The first 14 seconds of Rich Robinson's solo debut present as distinctive a guitar voice as rock 'n' roll may have ever known. In a quarter of a minute the listener is awash in memories of the supreme riffage that's spilled from his strings. It is but one of many elements on this terrific set that reveals both Robinson's underrated genius in The Black Crowes and his newfound voice as a bird flying free for the first time in more than a decade.
There's a lyrical sparseness, a lingering openness that's strikingly different from sibling Chris' densely packed poetry. Here, there's room to move, settle in slowly, boil a little in these bubbling waters. We're invited to "smell the song and hear the air" in a variety of thick, beautifully shifting settings. Robinson renews our faith in hard rock, harkening back to albums like Led Zeppelin's Presence and Thin Lizzy's Johnny The Fox, colorful open countries that mine all the good stuff of rock's past--the folk and the blues and the high towered amps--to reaffirm rock's vibrancy today. There's nothing retro about Paper except its purity and track-by-track goodness.
Opener "Yesterday" grabs your hand and whispers come along. What you'll find if you take the invitation is a dozen more gems that only shine brighter with time. I pity the person who inspired "Veil" and "Places" (and folks may have their theories...), each a thorny truth teller, reality spooned out in dark, quietly fierce bites. "When You Will" is a dulcimer-sprinkled love song, the warm undercurrent of a good day with our partner. "Baby" and "Oh No" feature moving piano accents from Eddie Hawrsch, the only Crowe to appear with Rich here. Hearing Robinson's array of electric slide and delicately picked acoustics glide with Eddie's keyboards proves a pleasant reminder of their work together on "Thorn In My Pride" and "Descending," and confirms there's creative fires still burning in the Crowes family. Unlike his recent live record, only one cut ("Answers") features a string quartet, so there's less of the lovely Nick Drake vibe here but perhaps there'll be room for that on his sophomore album. The only letdown is "Know Me" which is a little too FM-radio friendly, a place Robinson is really just too talented for in many respects.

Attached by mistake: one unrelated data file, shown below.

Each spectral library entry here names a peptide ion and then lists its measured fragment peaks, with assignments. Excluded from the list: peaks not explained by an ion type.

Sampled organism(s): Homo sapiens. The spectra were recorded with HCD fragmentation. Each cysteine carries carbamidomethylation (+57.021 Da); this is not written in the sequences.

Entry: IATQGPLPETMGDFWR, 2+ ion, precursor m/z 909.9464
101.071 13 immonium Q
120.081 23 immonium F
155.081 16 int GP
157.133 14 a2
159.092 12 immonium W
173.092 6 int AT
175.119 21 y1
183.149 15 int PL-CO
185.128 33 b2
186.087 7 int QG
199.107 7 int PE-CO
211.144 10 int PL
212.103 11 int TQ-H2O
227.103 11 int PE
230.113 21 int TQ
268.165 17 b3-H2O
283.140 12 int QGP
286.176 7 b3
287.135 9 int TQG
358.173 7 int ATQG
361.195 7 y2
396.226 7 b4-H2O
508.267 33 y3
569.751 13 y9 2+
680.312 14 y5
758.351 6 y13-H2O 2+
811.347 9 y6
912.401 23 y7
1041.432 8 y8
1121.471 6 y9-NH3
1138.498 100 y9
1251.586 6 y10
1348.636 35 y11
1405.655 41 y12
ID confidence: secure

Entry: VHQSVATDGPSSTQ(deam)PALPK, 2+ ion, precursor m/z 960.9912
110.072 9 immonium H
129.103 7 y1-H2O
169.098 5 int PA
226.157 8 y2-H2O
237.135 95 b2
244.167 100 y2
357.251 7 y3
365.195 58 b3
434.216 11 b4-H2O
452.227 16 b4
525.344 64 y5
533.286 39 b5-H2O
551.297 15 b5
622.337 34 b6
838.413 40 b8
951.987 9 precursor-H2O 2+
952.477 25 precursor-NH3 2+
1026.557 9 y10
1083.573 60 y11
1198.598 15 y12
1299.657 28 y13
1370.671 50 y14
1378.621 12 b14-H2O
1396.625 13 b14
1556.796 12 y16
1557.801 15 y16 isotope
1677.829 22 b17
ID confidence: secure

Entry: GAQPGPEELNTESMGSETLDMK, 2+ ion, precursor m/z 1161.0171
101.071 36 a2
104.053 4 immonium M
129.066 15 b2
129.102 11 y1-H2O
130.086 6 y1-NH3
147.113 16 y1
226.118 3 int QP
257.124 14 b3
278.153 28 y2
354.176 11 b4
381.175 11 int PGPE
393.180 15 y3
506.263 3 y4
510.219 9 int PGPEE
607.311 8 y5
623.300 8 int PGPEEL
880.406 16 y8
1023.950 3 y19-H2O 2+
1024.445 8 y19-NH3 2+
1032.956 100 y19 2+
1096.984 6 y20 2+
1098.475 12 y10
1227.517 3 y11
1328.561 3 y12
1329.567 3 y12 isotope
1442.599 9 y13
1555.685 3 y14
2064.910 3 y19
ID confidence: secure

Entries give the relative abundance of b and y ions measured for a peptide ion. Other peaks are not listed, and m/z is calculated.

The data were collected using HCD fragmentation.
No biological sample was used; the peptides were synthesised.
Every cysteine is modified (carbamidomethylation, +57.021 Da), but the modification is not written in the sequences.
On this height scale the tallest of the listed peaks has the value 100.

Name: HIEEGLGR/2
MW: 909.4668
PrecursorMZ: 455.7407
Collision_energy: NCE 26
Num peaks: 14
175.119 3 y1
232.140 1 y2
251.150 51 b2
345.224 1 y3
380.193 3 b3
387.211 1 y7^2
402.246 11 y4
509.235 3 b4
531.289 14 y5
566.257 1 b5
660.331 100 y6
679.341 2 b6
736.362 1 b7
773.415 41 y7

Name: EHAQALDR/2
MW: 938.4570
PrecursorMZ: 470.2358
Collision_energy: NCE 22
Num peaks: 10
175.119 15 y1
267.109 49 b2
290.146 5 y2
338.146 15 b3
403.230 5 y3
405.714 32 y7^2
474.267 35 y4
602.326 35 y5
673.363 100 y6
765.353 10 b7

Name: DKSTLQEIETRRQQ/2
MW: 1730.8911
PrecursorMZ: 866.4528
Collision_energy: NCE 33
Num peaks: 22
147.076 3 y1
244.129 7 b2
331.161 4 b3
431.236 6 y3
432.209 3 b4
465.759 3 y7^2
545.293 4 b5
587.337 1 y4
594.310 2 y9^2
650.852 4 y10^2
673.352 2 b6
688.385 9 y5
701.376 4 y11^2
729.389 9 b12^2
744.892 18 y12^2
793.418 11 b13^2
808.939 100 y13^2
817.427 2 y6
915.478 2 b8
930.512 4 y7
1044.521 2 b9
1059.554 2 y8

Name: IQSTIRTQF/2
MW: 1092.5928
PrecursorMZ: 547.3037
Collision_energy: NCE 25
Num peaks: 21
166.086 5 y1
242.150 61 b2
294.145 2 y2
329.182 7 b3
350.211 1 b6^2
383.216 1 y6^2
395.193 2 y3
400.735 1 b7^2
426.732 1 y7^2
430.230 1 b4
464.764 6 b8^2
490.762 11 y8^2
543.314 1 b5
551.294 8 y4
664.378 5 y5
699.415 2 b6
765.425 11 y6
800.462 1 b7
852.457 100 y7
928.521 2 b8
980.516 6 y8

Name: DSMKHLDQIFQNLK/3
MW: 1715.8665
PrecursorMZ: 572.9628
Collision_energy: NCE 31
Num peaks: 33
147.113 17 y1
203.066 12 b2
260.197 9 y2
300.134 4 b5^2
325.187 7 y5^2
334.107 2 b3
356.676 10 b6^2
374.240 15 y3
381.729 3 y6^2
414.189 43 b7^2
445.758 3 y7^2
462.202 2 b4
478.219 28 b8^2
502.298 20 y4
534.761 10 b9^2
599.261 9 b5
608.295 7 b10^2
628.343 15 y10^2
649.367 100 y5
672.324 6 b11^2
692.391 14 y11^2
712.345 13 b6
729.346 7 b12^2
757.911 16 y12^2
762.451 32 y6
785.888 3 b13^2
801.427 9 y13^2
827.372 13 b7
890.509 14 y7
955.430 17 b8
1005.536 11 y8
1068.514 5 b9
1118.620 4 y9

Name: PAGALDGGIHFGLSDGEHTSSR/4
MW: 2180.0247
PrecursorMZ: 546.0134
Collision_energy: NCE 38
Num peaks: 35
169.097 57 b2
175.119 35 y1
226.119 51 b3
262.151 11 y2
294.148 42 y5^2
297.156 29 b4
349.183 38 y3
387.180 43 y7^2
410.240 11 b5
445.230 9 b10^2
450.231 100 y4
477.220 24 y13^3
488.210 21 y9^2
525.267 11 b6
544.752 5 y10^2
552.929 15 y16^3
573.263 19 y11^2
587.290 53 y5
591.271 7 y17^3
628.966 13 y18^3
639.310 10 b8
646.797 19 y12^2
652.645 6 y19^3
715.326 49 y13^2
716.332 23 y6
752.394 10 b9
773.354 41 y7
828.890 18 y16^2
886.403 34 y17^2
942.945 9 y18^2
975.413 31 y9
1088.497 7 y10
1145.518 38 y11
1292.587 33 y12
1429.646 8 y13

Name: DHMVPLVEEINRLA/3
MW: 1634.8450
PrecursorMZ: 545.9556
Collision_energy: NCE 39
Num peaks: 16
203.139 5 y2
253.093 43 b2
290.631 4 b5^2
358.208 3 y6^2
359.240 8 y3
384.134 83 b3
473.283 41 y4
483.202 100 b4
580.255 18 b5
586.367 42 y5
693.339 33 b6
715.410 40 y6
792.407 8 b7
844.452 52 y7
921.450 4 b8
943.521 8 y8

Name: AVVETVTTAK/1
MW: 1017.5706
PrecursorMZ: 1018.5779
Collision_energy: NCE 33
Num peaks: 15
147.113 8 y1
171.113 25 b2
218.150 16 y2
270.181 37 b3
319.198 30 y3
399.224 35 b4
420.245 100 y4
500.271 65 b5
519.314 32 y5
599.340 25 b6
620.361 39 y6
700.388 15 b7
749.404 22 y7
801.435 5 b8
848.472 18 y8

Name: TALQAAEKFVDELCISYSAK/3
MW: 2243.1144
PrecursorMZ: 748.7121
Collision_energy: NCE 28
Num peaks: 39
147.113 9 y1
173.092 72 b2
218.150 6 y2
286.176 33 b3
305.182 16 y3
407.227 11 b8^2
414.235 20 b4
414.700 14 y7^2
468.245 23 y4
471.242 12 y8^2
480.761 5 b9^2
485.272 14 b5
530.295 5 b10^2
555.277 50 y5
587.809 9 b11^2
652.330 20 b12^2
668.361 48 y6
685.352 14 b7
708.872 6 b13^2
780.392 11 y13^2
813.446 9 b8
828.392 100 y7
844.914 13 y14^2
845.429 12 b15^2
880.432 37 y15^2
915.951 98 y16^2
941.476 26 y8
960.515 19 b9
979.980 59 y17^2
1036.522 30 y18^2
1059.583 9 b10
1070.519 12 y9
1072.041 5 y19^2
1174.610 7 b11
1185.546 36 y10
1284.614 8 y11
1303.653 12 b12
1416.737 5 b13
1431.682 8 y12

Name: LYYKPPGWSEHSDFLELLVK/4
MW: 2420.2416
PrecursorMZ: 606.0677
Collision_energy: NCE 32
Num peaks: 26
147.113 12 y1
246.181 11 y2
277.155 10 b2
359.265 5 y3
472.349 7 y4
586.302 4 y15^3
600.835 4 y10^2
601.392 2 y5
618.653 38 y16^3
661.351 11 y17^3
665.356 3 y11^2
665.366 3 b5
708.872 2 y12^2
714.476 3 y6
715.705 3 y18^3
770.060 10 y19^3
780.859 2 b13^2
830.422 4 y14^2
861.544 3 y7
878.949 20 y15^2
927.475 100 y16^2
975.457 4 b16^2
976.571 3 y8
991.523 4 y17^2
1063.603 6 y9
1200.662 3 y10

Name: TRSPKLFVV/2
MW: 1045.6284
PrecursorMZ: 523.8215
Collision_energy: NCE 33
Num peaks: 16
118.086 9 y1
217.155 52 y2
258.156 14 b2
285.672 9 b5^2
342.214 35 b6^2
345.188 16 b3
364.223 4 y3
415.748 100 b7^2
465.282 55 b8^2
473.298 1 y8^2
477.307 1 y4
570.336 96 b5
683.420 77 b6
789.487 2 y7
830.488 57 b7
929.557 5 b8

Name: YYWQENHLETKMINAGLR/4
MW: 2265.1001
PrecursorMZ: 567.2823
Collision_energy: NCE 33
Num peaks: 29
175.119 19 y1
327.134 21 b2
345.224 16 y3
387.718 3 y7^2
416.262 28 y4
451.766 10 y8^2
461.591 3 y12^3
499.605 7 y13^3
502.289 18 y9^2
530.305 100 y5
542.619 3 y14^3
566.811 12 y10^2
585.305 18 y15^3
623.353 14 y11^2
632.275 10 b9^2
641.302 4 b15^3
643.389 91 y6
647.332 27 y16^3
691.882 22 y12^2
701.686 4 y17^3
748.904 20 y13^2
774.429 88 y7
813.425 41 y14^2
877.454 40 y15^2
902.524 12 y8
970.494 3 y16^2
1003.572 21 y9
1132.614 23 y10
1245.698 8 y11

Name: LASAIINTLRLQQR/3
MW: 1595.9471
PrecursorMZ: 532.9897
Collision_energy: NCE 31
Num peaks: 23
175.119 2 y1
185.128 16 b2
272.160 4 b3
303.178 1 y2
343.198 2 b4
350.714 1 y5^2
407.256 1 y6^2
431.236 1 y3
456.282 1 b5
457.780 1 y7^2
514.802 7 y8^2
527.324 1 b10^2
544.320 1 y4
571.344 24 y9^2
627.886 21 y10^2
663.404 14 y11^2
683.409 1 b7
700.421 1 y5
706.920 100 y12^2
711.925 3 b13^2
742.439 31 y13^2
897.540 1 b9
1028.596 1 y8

The major surprise, even for those already on board about Rich's songwriting talents and guitar powers, will be his singing. Hear tell he's been taking lessons and clearly they've paid off. With a touch of echo here and some silvery reverb there, Robinson affirms this writer's long held belief that the Black Crowes actually had two lead singers but never took advantage of it. He's got a clean, sweet voice, powerful in a way that never needs to shout. Singing his own songs, he introduces us to himself fully, perhaps for the first time. And it's hard not to be impressed with his smooth phrasing and building emotion.
Paper is sultry and intense in a non-showy way. Its birth has obviously come at considerable personal cost and many a long, sleepless night. The hope hiding amongst the honesty is genuine, a sturdy rope to pull you from the quicksand of doubt and fear. Taken together, it's the best work Rich Robinson has given us since 1997's Three Snakes And One Charm. The integrity and rock wisdom he's shown over the years in The Black Crowes resonates loudly here. For Rich, it sounds like a new day is dawning and we should be happy to greet that sunrise with him if it sounds like this.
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